This book presents a provocative new interpretation of Beyond Good and Evil. Arguably Nietzsche’s most important book, it appears to express merely a loosely connected set of questionable opinions. Can Nietzsche really be an important philosopher if this is his most important book? Maudemarie Clark and David Dudrick address this question with a close reading of the book’s first part. They argue that more careful attention to how it is written allows us to see that it presents deeply interconnected arguments for subtle and well-thought-out positions on traditional issues. Nietzsche’s infamous doctrine of the will to power turns out to be a compelling account of the structure and origin of the human soul. And although he rejects aspects of traditional philosophy, Nietzsche aims to show how philosophy’s traditional aspirations toward both the true and the good can be fulfilled. Beyond Good and Evil turns out to be a major work of philosophy and Nietzsche’s masterpiece.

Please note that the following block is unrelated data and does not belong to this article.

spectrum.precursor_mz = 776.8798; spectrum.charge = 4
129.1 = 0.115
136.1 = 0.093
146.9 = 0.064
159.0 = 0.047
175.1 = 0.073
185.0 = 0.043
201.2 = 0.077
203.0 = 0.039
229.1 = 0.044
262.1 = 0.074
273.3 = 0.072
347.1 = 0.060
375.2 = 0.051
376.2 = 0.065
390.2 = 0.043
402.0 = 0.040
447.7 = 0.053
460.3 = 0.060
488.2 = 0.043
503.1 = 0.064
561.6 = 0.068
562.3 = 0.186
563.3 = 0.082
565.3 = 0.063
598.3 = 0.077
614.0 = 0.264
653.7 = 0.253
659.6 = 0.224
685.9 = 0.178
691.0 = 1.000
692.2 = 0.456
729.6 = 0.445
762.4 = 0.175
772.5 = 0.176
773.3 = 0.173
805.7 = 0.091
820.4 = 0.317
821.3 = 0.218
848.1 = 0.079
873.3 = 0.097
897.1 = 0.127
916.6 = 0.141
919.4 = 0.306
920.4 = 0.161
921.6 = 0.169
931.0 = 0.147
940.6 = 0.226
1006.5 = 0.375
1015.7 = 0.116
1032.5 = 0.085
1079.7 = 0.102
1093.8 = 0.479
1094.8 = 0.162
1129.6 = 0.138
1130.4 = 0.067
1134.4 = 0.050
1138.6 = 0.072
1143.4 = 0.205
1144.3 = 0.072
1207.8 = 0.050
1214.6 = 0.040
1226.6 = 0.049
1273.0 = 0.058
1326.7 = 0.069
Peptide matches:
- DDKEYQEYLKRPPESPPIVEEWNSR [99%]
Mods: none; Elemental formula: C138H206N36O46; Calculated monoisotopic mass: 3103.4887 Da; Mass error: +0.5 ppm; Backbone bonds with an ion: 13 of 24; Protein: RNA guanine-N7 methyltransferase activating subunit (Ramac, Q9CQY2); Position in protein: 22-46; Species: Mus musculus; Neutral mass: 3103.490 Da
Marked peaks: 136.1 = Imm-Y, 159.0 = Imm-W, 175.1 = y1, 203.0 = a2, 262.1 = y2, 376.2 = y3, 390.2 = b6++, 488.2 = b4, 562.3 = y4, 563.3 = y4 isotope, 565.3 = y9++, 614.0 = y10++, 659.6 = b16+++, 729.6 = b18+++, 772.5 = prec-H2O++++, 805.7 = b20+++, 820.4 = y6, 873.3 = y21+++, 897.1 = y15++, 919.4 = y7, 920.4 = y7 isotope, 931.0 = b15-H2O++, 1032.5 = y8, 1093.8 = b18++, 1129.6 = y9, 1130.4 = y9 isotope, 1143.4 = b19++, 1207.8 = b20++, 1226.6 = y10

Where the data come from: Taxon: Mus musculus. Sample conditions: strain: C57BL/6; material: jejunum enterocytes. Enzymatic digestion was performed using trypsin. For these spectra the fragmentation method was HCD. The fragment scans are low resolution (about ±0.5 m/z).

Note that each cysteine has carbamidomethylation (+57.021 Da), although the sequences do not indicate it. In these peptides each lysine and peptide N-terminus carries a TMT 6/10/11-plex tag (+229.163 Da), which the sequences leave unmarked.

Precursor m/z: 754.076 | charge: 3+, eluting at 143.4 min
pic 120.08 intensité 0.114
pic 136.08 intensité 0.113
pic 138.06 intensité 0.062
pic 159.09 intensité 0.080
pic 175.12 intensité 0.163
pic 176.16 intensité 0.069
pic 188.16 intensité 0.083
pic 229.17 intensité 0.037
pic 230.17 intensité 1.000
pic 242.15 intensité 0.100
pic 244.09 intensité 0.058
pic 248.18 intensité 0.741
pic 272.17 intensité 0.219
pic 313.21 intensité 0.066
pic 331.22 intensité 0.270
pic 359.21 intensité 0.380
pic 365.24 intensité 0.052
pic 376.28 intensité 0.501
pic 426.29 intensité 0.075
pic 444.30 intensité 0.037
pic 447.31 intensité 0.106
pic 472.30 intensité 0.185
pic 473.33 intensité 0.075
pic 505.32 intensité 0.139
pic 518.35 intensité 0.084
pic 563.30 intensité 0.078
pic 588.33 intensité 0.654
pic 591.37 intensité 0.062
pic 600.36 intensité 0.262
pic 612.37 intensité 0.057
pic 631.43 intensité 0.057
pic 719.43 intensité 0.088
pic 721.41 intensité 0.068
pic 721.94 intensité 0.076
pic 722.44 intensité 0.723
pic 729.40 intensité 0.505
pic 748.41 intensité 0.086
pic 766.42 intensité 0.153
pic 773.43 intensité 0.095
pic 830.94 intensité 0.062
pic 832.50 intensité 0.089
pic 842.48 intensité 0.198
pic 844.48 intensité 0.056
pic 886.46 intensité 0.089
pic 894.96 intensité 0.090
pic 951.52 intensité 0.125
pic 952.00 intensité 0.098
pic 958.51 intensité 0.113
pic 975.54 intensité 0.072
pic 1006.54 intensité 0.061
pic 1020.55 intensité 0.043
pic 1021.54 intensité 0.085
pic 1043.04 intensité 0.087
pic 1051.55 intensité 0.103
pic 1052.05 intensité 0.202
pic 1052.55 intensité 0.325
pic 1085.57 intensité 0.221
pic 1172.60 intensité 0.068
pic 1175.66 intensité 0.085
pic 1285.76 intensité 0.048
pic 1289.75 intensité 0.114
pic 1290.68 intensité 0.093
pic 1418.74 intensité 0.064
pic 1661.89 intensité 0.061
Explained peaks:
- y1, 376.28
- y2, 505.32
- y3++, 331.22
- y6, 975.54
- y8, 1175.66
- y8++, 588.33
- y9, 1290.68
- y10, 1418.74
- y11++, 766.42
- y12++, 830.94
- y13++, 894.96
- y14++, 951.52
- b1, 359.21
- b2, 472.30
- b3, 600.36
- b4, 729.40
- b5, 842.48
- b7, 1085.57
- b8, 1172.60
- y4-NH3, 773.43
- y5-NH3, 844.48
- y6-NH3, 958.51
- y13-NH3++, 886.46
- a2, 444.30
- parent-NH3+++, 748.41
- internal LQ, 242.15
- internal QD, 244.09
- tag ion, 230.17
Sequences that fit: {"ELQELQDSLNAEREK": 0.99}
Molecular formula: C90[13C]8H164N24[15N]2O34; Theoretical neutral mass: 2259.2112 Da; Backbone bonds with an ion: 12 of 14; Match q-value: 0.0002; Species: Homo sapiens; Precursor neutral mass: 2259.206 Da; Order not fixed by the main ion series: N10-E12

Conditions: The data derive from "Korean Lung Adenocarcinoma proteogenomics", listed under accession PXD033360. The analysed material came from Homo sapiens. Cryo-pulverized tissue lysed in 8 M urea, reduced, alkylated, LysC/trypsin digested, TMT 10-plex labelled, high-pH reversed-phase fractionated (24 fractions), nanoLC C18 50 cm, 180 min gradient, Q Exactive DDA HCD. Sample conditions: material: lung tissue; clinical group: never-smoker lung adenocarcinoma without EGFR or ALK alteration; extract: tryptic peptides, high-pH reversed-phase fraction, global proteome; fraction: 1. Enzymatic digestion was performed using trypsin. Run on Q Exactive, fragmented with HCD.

Maudemarie Clark, David Dudrick, The Soul of Nietzsche’s Beyond Good and Evil, Cambridge: Cambridge University Press, 2012.Mark as favourite